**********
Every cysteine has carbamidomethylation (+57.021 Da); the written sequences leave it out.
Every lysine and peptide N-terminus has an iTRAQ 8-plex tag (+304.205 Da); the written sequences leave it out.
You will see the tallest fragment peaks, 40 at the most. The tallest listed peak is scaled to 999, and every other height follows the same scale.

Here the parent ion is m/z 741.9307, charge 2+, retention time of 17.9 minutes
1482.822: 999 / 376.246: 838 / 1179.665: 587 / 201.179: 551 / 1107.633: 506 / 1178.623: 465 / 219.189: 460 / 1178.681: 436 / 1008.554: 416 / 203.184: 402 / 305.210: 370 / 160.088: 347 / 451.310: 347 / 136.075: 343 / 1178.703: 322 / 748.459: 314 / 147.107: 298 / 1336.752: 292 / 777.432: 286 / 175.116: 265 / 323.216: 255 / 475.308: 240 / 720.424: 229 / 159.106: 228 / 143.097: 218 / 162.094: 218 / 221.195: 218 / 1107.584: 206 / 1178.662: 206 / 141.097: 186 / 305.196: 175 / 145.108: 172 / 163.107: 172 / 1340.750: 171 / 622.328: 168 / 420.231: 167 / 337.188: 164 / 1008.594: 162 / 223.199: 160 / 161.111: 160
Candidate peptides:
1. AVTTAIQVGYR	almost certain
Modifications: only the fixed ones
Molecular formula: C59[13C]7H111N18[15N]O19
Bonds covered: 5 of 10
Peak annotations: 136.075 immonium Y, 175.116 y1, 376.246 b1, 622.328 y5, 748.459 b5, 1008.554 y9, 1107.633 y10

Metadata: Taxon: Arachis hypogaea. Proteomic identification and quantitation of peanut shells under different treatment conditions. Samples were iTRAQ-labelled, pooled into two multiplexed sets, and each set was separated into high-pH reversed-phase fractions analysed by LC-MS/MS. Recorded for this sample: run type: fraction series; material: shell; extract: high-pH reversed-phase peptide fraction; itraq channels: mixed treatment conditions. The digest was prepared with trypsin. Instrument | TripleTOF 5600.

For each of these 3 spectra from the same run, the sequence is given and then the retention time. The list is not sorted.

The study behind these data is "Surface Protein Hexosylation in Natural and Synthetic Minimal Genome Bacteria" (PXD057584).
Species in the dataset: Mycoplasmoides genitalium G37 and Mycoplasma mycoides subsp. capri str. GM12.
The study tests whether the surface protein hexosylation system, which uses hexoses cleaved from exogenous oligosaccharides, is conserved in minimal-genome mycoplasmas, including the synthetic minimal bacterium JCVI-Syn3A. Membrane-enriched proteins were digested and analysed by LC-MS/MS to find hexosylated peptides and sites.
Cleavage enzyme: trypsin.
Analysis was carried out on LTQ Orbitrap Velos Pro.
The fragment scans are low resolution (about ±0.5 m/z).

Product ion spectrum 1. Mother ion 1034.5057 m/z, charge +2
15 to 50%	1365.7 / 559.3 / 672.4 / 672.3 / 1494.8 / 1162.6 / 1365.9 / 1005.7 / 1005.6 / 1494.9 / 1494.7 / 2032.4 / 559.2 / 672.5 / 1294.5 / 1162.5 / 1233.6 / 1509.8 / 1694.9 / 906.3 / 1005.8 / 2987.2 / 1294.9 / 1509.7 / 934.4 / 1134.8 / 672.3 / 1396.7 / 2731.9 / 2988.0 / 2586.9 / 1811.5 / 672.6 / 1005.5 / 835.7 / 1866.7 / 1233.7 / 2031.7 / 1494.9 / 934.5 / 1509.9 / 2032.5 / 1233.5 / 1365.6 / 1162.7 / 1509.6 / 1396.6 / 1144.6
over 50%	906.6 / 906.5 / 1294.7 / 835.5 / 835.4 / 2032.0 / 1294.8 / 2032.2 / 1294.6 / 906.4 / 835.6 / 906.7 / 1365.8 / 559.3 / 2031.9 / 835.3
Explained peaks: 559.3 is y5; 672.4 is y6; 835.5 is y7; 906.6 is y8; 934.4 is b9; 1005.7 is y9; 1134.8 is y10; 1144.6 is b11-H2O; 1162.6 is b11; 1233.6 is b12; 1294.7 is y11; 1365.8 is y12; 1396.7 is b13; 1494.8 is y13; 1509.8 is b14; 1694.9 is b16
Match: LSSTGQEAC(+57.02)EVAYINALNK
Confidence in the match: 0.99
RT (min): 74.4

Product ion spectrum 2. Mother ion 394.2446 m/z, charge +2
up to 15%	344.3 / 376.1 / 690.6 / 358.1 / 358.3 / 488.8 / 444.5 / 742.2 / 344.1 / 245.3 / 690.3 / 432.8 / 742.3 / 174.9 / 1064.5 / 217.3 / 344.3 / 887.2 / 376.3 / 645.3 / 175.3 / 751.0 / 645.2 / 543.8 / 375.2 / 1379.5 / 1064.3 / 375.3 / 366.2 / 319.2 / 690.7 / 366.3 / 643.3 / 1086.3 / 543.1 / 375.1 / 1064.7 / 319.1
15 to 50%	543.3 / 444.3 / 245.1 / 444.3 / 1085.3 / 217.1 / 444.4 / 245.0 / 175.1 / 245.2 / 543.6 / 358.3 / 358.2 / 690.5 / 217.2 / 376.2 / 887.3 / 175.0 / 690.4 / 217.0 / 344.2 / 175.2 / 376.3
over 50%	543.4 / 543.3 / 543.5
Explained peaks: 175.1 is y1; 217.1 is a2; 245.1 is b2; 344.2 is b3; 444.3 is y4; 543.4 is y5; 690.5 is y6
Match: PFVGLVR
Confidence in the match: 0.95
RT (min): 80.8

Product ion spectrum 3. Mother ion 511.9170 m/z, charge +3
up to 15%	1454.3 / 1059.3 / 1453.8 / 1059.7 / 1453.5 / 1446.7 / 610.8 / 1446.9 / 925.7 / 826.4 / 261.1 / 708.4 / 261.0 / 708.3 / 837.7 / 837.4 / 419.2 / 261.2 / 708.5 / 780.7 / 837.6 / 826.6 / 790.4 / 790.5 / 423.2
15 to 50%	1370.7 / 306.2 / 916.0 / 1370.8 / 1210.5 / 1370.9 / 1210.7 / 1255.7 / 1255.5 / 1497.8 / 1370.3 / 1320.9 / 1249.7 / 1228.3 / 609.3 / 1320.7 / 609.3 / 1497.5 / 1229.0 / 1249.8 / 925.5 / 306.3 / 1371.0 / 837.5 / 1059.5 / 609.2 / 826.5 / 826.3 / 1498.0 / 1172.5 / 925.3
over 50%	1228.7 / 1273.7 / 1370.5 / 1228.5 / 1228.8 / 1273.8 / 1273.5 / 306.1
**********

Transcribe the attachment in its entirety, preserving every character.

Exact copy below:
Every cysteine has carbamidomethylation (+57.021 Da); the written sequences leave it out.
Every lysine and peptide N-terminus has an iTRAQ 8-plex tag (+304.205 Da); the written sequences leave it out.
You will see the tallest fragment peaks, 40 at the most. The tallest listed peak is scaled to 999, and every other height follows the same scale.

Here the parent ion is m/z 741.9307, charge 2+, retention time of 17.9 minutes
1482.822: 999 / 376.246: 838 / 1179.665: 587 / 201.179: 551 / 1107.633: 506 / 1178.623: 465 / 219.189: 460 / 1178.681: 436 / 1008.554: 416 / 203.184: 402 / 305.210: 370 / 160.088: 347 / 451.310: 347 / 136.075: 343 / 1178.703: 322 / 748.459: 314 / 147.107: 298 / 1336.752: 292 / 777.432: 286 / 175.116: 265 / 323.216: 255 / 475.308: 240 / 720.424: 229 / 159.106: 228 / 143.097: 218 / 162.094: 218 / 221.195: 218 / 1107.584: 206 / 1178.662: 206 / 141.097: 186 / 305.196: 175 / 145.108: 172 / 163.107: 172 / 1340.750: 171 / 622.328: 168 / 420.231: 167 / 337.188: 164 / 1008.594: 162 / 223.199: 160 / 161.111: 160
Candidate peptides:
1. AVTTAIQVGYR	almost certain
Modifications: only the fixed ones
Molecular formula: C59[13C]7H111N18[15N]O19
Bonds covered: 5 of 10
Peak annotations: 136.075 immonium Y, 175.116 y1, 376.246 b1, 622.328 y5, 748.459 b5, 1008.554 y9, 1107.633 y10

Metadata: Taxon: Arachis hypogaea. Proteomic identification and quantitation of peanut shells under different treatment conditions. Samples were iTRAQ-labelled, pooled into two multiplexed sets, and each set was separated into high-pH reversed-phase fractions analysed by LC-MS/MS. Recorded for this sample: run type: fraction series; material: shell; extract: high-pH reversed-phase peptide fraction; itraq channels: mixed treatment conditions. The digest was prepared with trypsin. Instrument | TripleTOF 5600.

For each of these 3 spectra from the same run, the sequence is given and then the retention time. The list is not sorted.

The study behind these data is "Surface Protein Hexosylation in Natural and Synthetic Minimal Genome Bacteria" (PXD057584).
Species in the dataset: Mycoplasmoides genitalium G37 and Mycoplasma mycoides subsp. capri str. GM12.
The study tests whether the surface protein hexosylation system, which uses hexoses cleaved from exogenous oligosaccharides, is conserved in minimal-genome mycoplasmas, including the synthetic minimal bacterium JCVI-Syn3A. Membrane-enriched proteins were digested and analysed by LC-MS/MS to find hexosylated peptides and sites.
Cleavage enzyme: trypsin.
Analysis was carried out on LTQ Orbitrap Velos Pro.
The fragment scans are low resolution (about ±0.5 m/z).

Product ion spectrum 1. Mother ion 1034.5057 m/z, charge +2
15 to 50%	1365.7 / 559.3 / 672.4 / 672.3 / 1494.8 / 1162.6 / 1365.9 / 1005.7 / 1005.6 / 1494.9 / 1494.7 / 2032.4 / 559.2 / 672.5 / 1294.5 / 1162.5 / 1233.6 / 1509.8 / 1694.9 / 906.3 / 1005.8 / 2987.2 / 1294.9 / 1509.7 / 934.4 / 1134.8 / 672.3 / 1396.7 / 2731.9 / 2988.0 / 2586.9 / 1811.5 / 672.6 / 1005.5 / 835.7 / 1866.7 / 1233.7 / 2031.7 / 1494.9 / 934.5 / 1509.9 / 2032.5 / 1233.5 / 1365.6 / 1162.7 / 1509.6 / 1396.6 / 1144.6
over 50%	906.6 / 906.5 / 1294.7 / 835.5 / 835.4 / 2032.0 / 1294.8 / 2032.2 / 1294.6 / 906.4 / 835.6 / 906.7 / 1365.8 / 559.3 / 2031.9 / 835.3
Explained peaks: 559.3 is y5; 672.4 is y6; 835.5 is y7; 906.6 is y8; 934.4 is b9; 1005.7 is y9; 1134.8 is y10; 1144.6 is b11-H2O; 1162.6 is b11; 1233.6 is b12; 1294.7 is y11; 1365.8 is y12; 1396.7 is b13; 1494.8 is y13; 1509.8 is b14; 1694.9 is b16
Match: LSSTGQEAC(+57.02)EVAYINALNK
Confidence in the match: 0.99
RT (min): 74.4

Product ion spectrum 2. Mother ion 394.2446 m/z, charge +2
up to 15%	344.3 / 376.1 / 690.6 / 358.1 / 358.3 / 488.8 / 444.5 / 742.2 / 344.1 / 245.3 / 690.3 / 432.8 / 742.3 / 174.9 / 1064.5 / 217.3 / 344.3 / 887.2 / 376.3 / 645.3 / 175.3 / 751.0 / 645.2 / 543.8 / 375.2 / 1379.5 / 1064.3 / 375.3 / 366.2 / 319.2 / 690.7 / 366.3 / 643.3 / 1086.3 / 543.1 / 375.1 / 1064.7 / 319.1
15 to 50%	543.3 / 444.3 / 245.1 / 444.3 / 1085.3 / 217.1 / 444.4 / 245.0 / 175.1 / 245.2 / 543.6 / 358.3 / 358.2 / 690.5 / 217.2 / 376.2 / 887.3 / 175.0 / 690.4 / 217.0 / 344.2 / 175.2 / 376.3
over 50%	543.4 / 543.3 / 543.5
Explained peaks: 175.1 is y1; 217.1 is a2; 245.1 is b2; 344.2 is b3; 444.3 is y4; 543.4 is y5; 690.5 is y6
Match: PFVGLVR
Confidence in the match: 0.95
RT (min): 80.8

Product ion spectrum 3. Mother ion 511.9170 m/z, charge +3
up to 15%	1454.3 / 1059.3 / 1453.8 / 1059.7 / 1453.5 / 1446.7 / 610.8 / 1446.9 / 925.7 / 826.4 / 261.1 / 708.4 / 261.0 / 708.3 / 837.7 / 837.4 / 419.2 / 261.2 / 708.5 / 780.7 / 837.6 / 826.6 / 790.4 / 790.5 / 423.2
15 to 50%	1370.7 / 306.2 / 916.0 / 1370.8 / 1210.5 / 1370.9 / 1210.7 / 1255.7 / 1255.5 / 1497.8 / 1370.3 / 1320.9 / 1249.7 / 1228.3 / 609.3 / 1320.7 / 609.3 / 1497.5 / 1229.0 / 1249.8 / 925.5 / 306.3 / 1371.0 / 837.5 / 1059.5 / 609.2 / 826.5 / 826.3 / 1498.0 / 1172.5 / 925.3
over 50%	1228.7 / 1273.7 / 1370.5 / 1228.5 / 1228.8 / 1273.8 / 1273.5 / 306.1